In typeface design, the overshoot of a round or pointed letter (like O or A) is the degree to which it extends higher or lower than a comparably sized "flat" letter (like X or H), to achieve an optical effect of being the same size; it compensates for inaccuracies in human visual perception.
For example, the highest and lowest extent of the capital O will typically exceed those of the capital X. Although the extent of overshoot varies depending on the design and the designer, perhaps 1% to 3% of the cap or x-height is typical for O. Peter Karow's Digital Formats for Typefaces recommends 3% for O and 5% for A.
Similar subtle adjustments to create an even appearance occur in other fields. For example, in the game of go, the stones, which are black and white, are of slightly different sizes (black slightly larger), to give the appearance of being the same size.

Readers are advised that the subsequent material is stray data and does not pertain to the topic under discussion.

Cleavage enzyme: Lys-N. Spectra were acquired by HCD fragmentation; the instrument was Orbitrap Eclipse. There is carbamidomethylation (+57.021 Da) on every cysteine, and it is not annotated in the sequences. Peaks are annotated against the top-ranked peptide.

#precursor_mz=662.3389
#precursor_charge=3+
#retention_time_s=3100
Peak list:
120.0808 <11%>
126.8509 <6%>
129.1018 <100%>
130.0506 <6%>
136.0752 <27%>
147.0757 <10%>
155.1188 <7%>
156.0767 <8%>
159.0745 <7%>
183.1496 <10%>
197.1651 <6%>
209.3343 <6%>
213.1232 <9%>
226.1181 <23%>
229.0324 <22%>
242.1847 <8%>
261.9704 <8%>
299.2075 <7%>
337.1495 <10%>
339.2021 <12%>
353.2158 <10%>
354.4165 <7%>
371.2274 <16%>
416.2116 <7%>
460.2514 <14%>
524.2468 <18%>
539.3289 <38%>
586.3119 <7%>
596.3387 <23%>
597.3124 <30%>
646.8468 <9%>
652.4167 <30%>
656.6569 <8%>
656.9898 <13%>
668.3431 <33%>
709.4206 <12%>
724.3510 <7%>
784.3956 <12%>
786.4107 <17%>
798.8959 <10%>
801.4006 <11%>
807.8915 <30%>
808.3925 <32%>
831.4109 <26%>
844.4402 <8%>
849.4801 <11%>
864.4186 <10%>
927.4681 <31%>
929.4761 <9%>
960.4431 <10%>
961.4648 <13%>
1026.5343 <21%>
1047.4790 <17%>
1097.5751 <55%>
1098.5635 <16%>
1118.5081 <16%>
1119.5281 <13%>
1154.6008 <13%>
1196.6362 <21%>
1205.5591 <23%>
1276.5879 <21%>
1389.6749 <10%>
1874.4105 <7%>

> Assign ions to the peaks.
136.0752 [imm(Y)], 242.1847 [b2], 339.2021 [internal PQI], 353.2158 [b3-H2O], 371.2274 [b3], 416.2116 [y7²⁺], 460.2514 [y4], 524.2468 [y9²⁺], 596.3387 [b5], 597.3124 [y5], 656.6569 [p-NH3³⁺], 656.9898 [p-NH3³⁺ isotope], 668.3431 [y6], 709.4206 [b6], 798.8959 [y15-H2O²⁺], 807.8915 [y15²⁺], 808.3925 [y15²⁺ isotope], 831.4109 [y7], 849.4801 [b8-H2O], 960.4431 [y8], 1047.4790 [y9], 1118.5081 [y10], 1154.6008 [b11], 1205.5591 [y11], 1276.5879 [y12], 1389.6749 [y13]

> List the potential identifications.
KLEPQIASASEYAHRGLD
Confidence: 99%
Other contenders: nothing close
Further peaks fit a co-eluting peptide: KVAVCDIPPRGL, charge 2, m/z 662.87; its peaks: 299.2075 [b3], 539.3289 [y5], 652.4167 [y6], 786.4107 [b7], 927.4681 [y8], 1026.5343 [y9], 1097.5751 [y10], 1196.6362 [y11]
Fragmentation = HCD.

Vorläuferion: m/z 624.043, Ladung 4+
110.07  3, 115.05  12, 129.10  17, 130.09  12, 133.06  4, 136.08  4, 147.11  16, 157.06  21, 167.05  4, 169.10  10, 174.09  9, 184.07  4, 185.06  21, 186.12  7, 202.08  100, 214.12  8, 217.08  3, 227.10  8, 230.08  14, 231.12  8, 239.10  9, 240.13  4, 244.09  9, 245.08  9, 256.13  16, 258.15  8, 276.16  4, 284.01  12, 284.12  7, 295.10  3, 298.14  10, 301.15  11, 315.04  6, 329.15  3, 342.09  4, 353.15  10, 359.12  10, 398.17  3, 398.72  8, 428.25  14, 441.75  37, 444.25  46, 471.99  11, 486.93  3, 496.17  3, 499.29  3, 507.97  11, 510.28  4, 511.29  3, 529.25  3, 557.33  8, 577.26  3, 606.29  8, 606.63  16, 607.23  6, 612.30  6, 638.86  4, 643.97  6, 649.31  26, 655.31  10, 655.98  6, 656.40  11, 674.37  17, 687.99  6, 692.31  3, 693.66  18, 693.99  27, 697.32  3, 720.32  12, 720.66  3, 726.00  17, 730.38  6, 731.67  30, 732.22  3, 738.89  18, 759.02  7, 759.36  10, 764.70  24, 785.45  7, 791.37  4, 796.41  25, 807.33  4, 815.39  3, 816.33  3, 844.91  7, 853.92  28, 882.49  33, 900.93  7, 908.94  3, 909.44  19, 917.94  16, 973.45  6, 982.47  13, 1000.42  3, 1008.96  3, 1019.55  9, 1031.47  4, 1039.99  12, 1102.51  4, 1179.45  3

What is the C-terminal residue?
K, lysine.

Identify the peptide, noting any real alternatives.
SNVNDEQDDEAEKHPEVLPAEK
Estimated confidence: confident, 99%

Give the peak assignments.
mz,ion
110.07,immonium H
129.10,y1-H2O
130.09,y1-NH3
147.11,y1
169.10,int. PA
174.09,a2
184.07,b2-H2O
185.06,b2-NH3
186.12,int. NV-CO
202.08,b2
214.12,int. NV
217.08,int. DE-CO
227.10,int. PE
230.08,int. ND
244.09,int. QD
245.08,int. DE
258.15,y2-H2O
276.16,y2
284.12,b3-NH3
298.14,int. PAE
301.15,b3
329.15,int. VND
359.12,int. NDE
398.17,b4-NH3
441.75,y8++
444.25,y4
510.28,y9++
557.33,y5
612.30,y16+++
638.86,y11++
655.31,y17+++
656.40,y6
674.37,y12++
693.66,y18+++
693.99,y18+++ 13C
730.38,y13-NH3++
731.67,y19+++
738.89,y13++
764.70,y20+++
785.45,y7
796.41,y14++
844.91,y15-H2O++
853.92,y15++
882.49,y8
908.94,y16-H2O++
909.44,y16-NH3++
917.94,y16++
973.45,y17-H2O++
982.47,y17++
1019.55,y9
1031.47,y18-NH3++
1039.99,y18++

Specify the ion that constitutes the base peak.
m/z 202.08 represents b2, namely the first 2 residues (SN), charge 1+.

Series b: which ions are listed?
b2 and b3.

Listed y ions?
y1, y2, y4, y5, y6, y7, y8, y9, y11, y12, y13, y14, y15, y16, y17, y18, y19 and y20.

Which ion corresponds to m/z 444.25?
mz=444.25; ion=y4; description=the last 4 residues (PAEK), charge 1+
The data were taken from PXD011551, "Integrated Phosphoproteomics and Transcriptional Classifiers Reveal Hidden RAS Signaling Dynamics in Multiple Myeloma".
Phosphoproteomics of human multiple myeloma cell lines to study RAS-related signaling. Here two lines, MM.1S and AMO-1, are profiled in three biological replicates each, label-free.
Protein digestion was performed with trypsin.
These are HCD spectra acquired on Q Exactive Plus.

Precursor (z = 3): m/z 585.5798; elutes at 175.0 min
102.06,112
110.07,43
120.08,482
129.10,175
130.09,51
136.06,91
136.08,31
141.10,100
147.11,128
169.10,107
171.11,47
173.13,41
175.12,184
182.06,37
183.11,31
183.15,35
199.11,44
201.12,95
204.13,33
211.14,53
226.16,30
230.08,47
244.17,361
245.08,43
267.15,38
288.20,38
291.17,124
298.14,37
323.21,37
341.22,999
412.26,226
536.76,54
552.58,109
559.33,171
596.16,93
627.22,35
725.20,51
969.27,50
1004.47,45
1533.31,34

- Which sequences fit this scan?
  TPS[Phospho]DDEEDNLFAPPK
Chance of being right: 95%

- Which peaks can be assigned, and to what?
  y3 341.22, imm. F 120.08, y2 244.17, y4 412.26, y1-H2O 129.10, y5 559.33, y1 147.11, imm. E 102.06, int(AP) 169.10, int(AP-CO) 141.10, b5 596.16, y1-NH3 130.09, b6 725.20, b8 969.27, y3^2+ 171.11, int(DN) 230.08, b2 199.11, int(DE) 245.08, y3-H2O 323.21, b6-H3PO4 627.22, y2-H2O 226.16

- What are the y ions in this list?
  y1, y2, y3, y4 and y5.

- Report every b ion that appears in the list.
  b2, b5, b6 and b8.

- Frere-Jones, Tobias (9 April 2015). "This Optical Illusion Tricks You Into Thinking That Typeface Letters Are the Same Height". Slate. Retrieved 9 April 2015.
- Moore, Ian. "Making Geometric Type Work". Typographica. Retrieved 2 February 2016.
- Heidrun Osterer; Philipp Stamm (8 May 2014). Adrian Frutiger – Typefaces: The Complete Works. Birkhäuser. p. 333. ISBN 978-3-03821-260-7.
- Evans, Poppy; Sherin, Aaris. The Grapic Design Reference + Specification Book. USA: Rockport Publishers. p. 28. ISBN 978-1-59253-851-5.
- "Glossary of (some) typographical terms".
- Peter Karow. Digital Formats for Typefaces. p. 26. ISBN 978-3-642-78107-0.
- Devroye, Luc. "Hoefler & Frere-Jones". Retrieved 21 January 2015.